Interestingly, the manager of United's 401(k) program, AON Fiduciary Counselors, got in under the wire, selling all 12.7 million UAL shares it had held for employees. In contrast, 75,000 workers and retirees who held share in United's ESOP were not so lucky. State Street Bank & Trust, the ESOP manager, sold 24.1 million shares ahead of the bankruptcy filling, but still holds 32.5 million shares. State Street tried to get the court order lifted so it could sell the rest of its UAL shares, but State Street could not persuade the court to do so.

Why would a bankrupt company (UAL or any other) care about share transfers? The answer — at least from a tax perspective — lies in the rules governing NOLs.

COD Rules

It is axiomatic that a cancellation of debt produces income to the debtor. Notwithstanding this general rule, a debtor in a bankruptcy case can escape COD income recognition. Plus, this same avenue of escape applies to an insolvent debtor even outside the context of bankruptcy.

The protection from COD income can be absolute in a bankruptcy case. Predictably, it is more limited with insolvency, shielding the taxpayer from COD income only up to the amount of the insolvency in the case insolvent taxpayer. Insolvency for this purpose is defined as the excess of liabilities over the fair market value of assets. The determination of insolvency is based on the value of the taxpayer's assets and liabilities immediately before the discharge of the debt.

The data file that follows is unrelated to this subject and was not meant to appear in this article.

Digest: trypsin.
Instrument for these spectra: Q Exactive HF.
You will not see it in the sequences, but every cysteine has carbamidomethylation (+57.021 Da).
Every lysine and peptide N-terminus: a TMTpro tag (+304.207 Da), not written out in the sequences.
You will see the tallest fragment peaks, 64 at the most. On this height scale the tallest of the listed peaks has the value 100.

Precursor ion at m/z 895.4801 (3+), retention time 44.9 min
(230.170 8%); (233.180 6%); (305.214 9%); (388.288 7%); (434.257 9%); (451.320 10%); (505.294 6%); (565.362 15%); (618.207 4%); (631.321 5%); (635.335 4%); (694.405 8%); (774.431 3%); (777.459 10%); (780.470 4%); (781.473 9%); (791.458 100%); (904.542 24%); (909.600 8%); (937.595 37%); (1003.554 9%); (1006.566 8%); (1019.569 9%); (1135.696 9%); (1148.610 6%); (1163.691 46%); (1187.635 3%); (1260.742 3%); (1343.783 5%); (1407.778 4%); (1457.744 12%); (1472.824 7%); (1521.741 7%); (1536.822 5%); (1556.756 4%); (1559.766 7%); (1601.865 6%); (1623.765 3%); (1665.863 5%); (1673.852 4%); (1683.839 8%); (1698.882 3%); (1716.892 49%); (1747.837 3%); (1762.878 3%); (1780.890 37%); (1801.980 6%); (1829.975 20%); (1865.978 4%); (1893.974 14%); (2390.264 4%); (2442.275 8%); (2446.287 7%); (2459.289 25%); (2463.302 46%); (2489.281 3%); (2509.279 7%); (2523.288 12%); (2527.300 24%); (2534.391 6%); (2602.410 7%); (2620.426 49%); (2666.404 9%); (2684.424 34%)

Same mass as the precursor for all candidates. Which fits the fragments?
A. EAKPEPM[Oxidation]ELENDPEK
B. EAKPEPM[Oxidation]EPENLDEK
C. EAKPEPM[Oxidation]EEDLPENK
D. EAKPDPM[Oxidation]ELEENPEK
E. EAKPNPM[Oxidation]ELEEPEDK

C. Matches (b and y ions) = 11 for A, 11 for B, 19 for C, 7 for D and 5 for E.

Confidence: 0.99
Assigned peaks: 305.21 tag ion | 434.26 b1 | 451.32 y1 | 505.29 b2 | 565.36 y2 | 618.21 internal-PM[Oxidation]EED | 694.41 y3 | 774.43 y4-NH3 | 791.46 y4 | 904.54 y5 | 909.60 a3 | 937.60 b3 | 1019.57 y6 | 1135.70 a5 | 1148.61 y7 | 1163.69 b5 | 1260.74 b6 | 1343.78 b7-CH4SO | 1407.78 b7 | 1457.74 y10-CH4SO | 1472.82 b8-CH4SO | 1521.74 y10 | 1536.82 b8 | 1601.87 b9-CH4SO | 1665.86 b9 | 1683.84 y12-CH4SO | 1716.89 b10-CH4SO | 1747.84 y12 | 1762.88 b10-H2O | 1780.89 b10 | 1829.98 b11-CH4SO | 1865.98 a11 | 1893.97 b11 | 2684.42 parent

The favorable rule applicable to COD income for debtors in bankruptcy and to insolvent taxpayers has one rather important catch. Although the debtor in bankruptcy (or the insolvent taxpayer) can escape COD income, the debtor or insolvent taxpayer must reduce its tax attributes to the extent it is entitled to exclude income under the bankruptcy or insolvency exception.

The basic policy of this rule is that even though it is inappropriate to force a debtor in bankruptcy or an insolvent taxpayer to immediately recognize COD income, it is also inappropriate to let such a taxpayer escape the sting of COD income altogether. Consequently, the debtor must reduce its tax attributes now (at the time of the discharge). Then, at some later point, the effect of the cancellation of debt will be take into account for income tax purposes, since the reduced tax attributes will no longer be available.

The tax attribute reduction is required in the following order:


The discharge of indebtedness rules are complex, and this overview is by no means a complete course. One of the especially controversial areas of COD income lore concerns exchanges of different financial and equity instruments, especially the tax rules governing a taxpayer's swapping of debt for stock. Space limitations prevent us from going through the magnus opus that would need to be developed to cover this episodic mess.